Kortchnoi Zurich Challenge: Vintage Kramnik

by Srinath Narayanan
4/14/2017 – As in the blitz, Yannick Pelletier and Peter Svidler were put under serious pressure, on the board as well as on the clock. While Peter managed to bring about a rearguard, not without some generosity from Nepomniachtchi, Hikaru Nakamura gave his opponent no such chance. Vladimir Kramnik scored a trademark victory over Viswanathan Anand. Report with grandmaster analysis.

Photos by Frederic Friedel

The Zurich Chess Challenge began with a blitz opener to decide on the pairings and follows a unique format and pattern of play for a super-tournament. Although there was only a single round of play on Day 2, there will be double rounds from Day 3 onwards, culminating with a blitz tournament, this time with the points being added to the total score.

The trend from the opening blitz seemed to continue in the ‘new classical’ (45+30) phase of Zurich.

The games about to begin

Boris Gelfand chose the solid 7.Be2 in the QGD against Grigoriy Oparin. This is the line in which he had got an advantage against Kasimdzhanov three years ago. However, Oparin was well prepared and neutralised without many problems.

Boris is seriously motivated this year, with clear intentions to play a lot and a goal to qualify to the candidates next year. Looking at the field in Zurich, clearly ‘age is just a number’.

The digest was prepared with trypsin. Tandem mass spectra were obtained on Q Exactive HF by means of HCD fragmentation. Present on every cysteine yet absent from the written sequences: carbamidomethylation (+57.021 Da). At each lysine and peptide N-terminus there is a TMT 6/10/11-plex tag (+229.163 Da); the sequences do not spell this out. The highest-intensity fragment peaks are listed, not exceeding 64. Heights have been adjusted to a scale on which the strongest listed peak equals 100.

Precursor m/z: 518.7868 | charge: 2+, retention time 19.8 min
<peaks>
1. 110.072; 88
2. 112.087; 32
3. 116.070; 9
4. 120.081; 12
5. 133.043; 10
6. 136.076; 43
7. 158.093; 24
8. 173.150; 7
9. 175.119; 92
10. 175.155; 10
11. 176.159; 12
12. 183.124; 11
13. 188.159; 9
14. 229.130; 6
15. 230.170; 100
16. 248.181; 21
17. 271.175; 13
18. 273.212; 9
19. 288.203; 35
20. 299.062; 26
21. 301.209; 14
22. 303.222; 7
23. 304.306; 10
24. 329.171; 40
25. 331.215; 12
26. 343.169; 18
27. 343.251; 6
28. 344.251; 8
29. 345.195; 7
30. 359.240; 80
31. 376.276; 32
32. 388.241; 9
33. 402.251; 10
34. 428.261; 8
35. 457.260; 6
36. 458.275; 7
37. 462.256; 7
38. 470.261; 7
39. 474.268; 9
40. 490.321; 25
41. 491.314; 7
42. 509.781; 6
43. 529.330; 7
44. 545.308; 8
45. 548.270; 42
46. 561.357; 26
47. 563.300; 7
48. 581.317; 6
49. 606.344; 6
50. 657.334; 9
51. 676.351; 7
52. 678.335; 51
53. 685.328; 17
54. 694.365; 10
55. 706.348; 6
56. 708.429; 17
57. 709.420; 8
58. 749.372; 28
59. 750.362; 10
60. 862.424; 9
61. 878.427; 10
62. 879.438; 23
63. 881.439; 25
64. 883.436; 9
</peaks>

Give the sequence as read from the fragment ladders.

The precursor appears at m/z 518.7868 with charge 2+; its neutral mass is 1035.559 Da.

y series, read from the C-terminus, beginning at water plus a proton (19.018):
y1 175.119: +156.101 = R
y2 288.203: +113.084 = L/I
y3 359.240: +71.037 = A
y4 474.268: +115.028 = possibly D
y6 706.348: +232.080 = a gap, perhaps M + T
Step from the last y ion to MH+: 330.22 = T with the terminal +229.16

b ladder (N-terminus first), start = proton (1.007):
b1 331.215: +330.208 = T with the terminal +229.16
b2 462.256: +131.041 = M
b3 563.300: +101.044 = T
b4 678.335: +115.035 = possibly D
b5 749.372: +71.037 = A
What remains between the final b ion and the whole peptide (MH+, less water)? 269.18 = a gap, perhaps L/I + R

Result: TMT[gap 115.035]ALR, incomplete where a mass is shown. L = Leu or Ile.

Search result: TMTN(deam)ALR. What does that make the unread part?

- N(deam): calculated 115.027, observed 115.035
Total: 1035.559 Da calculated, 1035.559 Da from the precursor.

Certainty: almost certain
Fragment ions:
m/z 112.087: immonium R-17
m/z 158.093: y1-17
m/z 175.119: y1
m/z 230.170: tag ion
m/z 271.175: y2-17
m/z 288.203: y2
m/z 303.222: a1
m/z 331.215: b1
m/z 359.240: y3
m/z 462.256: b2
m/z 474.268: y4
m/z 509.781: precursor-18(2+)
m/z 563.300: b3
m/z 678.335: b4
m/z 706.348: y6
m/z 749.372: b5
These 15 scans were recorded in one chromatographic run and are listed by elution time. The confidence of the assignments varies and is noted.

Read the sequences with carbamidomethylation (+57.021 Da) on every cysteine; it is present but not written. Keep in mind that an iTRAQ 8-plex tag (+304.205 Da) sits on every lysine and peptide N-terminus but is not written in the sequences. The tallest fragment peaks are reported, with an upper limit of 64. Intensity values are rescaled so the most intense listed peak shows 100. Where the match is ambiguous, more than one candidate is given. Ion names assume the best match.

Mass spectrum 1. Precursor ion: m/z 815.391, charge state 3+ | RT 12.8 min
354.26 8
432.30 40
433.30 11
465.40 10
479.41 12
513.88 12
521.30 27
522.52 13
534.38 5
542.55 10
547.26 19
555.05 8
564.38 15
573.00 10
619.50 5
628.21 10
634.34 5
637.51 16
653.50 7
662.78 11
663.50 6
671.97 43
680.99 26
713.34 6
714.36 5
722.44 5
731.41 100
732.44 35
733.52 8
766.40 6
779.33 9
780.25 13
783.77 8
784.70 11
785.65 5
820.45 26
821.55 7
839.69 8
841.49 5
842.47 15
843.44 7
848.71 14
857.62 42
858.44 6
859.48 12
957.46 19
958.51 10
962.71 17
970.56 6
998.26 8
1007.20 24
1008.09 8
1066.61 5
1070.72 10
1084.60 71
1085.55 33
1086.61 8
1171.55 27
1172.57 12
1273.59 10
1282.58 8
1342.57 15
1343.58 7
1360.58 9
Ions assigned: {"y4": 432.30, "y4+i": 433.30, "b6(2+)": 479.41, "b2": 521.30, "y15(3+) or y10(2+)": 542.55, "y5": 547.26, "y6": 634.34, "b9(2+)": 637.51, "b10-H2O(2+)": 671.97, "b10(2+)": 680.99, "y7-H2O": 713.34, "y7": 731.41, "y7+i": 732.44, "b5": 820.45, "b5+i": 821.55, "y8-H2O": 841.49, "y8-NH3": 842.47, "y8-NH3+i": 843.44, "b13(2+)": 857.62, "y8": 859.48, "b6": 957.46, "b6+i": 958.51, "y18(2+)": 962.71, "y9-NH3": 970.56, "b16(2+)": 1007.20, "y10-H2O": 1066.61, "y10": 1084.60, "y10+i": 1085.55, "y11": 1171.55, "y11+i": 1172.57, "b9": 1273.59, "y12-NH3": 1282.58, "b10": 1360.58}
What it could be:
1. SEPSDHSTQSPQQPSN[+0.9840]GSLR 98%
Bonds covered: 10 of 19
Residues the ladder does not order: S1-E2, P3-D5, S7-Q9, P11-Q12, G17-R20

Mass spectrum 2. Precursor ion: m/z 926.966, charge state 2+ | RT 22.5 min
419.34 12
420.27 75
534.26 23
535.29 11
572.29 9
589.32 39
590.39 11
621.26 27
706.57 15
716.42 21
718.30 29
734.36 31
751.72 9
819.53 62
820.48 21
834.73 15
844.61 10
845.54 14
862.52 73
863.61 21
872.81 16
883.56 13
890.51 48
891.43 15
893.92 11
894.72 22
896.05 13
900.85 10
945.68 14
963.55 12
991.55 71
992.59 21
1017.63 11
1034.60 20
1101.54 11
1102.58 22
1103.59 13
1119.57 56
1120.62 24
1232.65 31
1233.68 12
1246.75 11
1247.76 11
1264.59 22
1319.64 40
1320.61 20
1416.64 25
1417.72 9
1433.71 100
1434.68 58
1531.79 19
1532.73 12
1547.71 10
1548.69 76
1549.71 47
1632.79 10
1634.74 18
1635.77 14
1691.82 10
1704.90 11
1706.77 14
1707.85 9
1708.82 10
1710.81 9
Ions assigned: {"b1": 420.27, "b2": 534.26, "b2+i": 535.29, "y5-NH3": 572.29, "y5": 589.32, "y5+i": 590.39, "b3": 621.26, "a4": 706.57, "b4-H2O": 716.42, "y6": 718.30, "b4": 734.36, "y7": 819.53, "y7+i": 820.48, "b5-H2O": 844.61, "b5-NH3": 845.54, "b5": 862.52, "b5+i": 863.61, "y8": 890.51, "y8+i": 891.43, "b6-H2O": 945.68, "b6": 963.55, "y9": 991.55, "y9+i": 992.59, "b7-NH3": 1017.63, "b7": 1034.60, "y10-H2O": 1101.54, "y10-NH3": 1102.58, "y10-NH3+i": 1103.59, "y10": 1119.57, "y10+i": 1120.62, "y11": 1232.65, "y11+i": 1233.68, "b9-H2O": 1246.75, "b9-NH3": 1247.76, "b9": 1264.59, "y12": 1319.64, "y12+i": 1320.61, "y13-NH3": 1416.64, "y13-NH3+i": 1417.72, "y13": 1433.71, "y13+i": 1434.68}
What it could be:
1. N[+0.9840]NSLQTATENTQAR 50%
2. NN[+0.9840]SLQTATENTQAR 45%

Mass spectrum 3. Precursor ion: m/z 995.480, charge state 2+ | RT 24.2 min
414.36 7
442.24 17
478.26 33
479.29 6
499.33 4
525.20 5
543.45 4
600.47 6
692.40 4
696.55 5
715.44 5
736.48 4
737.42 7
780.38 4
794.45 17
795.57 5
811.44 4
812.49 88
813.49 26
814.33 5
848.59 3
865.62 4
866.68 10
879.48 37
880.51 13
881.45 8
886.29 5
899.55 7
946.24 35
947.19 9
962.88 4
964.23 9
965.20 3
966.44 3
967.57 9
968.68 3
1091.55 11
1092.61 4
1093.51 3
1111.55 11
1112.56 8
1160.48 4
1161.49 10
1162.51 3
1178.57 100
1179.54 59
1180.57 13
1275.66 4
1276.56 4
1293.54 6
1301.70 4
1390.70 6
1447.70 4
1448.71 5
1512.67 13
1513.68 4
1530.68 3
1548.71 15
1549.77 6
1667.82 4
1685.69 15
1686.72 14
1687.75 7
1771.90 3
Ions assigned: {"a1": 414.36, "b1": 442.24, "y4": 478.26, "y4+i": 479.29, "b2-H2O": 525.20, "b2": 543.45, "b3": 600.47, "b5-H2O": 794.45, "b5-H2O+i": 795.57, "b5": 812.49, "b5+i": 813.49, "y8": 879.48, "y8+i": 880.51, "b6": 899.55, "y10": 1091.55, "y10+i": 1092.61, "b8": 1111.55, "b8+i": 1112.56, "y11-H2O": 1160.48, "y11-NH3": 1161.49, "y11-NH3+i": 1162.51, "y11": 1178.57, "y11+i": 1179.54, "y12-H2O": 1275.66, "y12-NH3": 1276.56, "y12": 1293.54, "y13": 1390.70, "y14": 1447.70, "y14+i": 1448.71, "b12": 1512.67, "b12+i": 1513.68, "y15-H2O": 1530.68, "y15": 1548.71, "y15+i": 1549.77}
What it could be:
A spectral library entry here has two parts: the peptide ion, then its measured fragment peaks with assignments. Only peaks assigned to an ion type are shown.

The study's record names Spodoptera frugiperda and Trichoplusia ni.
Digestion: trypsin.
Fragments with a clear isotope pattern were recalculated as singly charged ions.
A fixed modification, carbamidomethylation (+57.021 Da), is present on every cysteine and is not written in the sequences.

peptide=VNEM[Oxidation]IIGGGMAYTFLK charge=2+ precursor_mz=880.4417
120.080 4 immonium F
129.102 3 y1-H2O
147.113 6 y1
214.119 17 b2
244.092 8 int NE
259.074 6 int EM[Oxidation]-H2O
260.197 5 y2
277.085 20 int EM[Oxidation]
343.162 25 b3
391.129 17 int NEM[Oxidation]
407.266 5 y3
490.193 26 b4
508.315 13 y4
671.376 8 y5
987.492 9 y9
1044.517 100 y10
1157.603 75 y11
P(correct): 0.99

[Event "Kortchnoi ZCC 2017"] [Site "Zurich"] [Date "2017.04.13"] [Round "1"] [White "Gelfand, Boris"] [Black "Oparin, Grigoriy"] [Result "1/2-1/2"] [ECO "D37"] [WhiteElo "2724"] [BlackElo "2604"] [Annotator "Srinath,Narayanan"] [PlyCount "61"] [EventDate "2017.??.??"] [EventType "tourn"] [EventCountry "SUI"] [SourceTitle "playchess.com"] [Source "ChessBase"] 1. d4 Nf6 2. c4 e6 3. Nf3 d5 4. Nc3 Be7 5. Bf4 O-O 6. e3 Nbd7 7. Be2 dxc4 8. O-O ({Marin:The idea of the last move is to avoid exposing the king's bishop to ...Nb6 in view of White's intention to meet ...c5 with d4-d5:} 8. Bxc4 a6 9. a4 c5 10. d5 $2 Nb6) 8... a6 9. a4 c5 10. d5 Nxd5 11. Nxd5 exd5 12. Qxd5 Nf6 13. Qe5 Be6 {A sensible improvement, as it seems to me that the whole point of White's play until this point has been to get the bishop on the a2-g8 diagonal. } (13... Qe8 $146 14. Bxc4 Bd7 15. a5 Bc6 16. b3 Ne4 17. Qb2 Nd6 18. Bd3 Bb5 19. Rfd1 $14 {Gelfand,B (2748)-Kasimdzhanov,R (2706) Baku FIDE GP 2014 (7) 1/ 2-1/2 and White had a more pleasant position in}) (13... Ng4 14. Qc3 Be6 15. Bxc4 Bf6 16. Qb3 Bxc4 17. Qxc4 {Gupta,A (2606)-Neverov,V (2519) New Delhi 2014 (1/2-1/2, 34)}) ({Frankly speaking, I do not understand why Black started with the queen move since his intention was to play ...Bd7 anyway.} 13... Bd7 { looks more natural and only if} 14. Rfd1 {then} Qe8) 14. Ng5 Bd7 15. Bxc4 { goal phase I achieved, but after...} Qe8 16. a5 (16. b3 $5 Bc6 17. Rfd1 (17. a5 {is maybe another direction for White, but Black neutralises the c4 bishop by} h6 18. Nf3 Ne4 {with an interesting position, but objectively I think Black holds the balance.}) 17... Rd8 18. a5 {is a possibility, again objectively equal.}) 16... Bb5 17. b3 h6 18. Nf3 Rd8 {Both the players had played almost instantly until this point.} 19. Qf5 Qc6 20. Qc2 ({Gelfand had seen} 20. Ne5 { but it doesn't work due to} Qe4 21. Ng6 (21. Qxe4 Nxe4 22. Rfd1 Bf6 (22... Nd2 {might possibly be even stronger, because of} 23. Bxb5 axb5 24. a6 Nxb3) 23. Rxd8 Rxd8 24. Bxf7+ Kf8 25. Bg6 Nd2 $15) 21... Rfe8 $1 (21... Qxf5 22. Nxe7+) 22. Nxe7+ Qxe7 {And White has nothing much. For example} 23. f3 Bxc4 24. bxc4 { and now maybe even} g5 $11) 20... Nd5 $1 {Black has managed to completely neutralise the c4-bishop, and I think Gelfand at this point thought White doesn't have much, and decided to liquidate.} 21. Rad1 (21. Ne5 Qe6) 21... Nxf4 22. exf4 Qc7 23. Ne5 Bxc4 24. Qxc4 Bf6 25. b4 {everything gets exchanged, and it's a logical draw.} Bxe5 26. fxe5 Rxd1 27. Rxd1 Rd8 28. Rxd8+ Qxd8 29. h3 cxb4 30. Qxb4 Qc7 31. f4 1/2-1/2